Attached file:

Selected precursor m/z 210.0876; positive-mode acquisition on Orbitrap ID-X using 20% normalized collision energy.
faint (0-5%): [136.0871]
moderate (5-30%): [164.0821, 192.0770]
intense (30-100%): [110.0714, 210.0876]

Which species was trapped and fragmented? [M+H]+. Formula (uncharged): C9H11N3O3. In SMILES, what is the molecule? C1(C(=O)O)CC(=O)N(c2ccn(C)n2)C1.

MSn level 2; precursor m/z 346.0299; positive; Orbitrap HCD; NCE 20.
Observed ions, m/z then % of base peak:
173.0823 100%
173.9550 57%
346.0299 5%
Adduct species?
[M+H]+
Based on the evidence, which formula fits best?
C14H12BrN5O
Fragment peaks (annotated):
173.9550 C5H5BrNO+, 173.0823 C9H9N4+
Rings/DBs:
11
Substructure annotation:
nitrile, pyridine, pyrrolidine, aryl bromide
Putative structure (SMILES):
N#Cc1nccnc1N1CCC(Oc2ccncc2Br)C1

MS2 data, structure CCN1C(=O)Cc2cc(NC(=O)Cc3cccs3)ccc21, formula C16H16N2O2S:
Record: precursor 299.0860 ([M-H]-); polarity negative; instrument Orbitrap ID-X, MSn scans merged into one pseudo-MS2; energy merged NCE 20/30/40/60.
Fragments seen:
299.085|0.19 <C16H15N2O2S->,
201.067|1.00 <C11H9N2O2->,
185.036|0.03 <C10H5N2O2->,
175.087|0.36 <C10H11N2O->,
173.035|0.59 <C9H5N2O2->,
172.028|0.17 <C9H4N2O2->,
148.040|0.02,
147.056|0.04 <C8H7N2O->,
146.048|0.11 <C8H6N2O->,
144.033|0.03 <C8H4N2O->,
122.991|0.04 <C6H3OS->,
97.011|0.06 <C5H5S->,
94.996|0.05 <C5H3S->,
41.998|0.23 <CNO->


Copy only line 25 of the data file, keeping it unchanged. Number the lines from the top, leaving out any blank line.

Fragments seen: